Rooted in the language of decay, erosion and disease, my work merges intricate microcosms with immense topographies. Using systems of patterning, layering and translucency, I create a world of imposing forms. I approach these shapes by working both sculpturally and in a two dimensional format. My interest lies in the interaction of these abstracted shapes with each other as well as the architecture of the space in which they exist. In all of my work there is an awareness of location, whether a centimeter wide area on the body or an aerial view of earth, that facilitates the exploration of place and its emotive aspects. The awareness of place and the emotions and memories invoked there continues to be a primary interest. Ultimately, these visual topographies become my mechanism for uncovering the basic elements of identity in a world characterized by façade.
Sculpture made from Silk:
Silk is the perfect medium in that it performs similar to a layer of epidermis. It is translucent, yet deceptively strong, maintaining the shape of organ-like forms and cellular structures. Each bulbous shape is hand formed, emulating cell systems gone awry. Because the original objects are removed, a sculptured contour drawing takes shape in three dimensional space. The result is a bodily landscape generated from the microscopic. These works are not dyed. Rather, they go through a lengthy process in which pigment, ink, acrylic, bleach and compost are applied until the intended painterly effect is achieved. Drawing from the Japanese technique, Shibori, these pieces are pulled and distorted to capacity. It is the dichotomy between the beautiful and horrific that I seek to capture in these sculptural works.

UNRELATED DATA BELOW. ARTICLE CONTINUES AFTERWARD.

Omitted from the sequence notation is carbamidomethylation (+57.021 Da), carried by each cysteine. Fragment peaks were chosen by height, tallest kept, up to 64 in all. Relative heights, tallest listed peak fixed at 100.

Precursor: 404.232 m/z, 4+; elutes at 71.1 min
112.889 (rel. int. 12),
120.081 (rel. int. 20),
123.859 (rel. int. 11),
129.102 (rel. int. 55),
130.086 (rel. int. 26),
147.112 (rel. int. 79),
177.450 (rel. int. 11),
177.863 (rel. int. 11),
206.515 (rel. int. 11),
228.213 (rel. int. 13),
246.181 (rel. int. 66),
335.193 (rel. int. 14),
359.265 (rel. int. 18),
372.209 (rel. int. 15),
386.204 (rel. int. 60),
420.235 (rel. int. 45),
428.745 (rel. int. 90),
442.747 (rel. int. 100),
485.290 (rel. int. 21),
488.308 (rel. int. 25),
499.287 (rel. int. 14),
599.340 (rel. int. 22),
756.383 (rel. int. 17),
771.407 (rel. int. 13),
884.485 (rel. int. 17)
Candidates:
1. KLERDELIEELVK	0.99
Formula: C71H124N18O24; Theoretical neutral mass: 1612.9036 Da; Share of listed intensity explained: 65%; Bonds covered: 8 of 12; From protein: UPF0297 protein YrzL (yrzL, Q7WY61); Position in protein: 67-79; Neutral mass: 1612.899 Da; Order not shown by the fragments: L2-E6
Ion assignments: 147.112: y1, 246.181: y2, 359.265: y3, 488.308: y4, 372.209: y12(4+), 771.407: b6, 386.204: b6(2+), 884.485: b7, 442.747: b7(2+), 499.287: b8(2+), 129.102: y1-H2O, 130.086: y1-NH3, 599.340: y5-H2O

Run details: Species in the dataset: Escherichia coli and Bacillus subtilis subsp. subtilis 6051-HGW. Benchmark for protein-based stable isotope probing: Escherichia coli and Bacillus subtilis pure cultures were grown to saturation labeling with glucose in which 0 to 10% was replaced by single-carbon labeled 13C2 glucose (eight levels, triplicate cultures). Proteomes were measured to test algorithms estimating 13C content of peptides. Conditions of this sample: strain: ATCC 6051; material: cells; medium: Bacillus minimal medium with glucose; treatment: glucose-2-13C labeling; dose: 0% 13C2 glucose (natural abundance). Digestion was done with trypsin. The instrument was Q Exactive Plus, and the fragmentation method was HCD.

These works address the logistics of place and examine the moment when opposing forms converge. The continual modification of the American landscape embodies the aesthetics of Land Art. Drawing from precise points on the earth, these paintings speak to the physical and emotional characteristics of a place in transformation. In these works, I explore how forms abstracted from nature interact with shapes configured by man. These interactions occur all the time: in the mold growing on subway tiles or subdivisions carved out of existing woodlands and farms. To make these works, puddles of raw pigments are integrated with enamel and acrylic paint, merging an unruly painting process with a controlled one. Through this process a continually shifting relationship between dominance and coexistence permeates the canvas.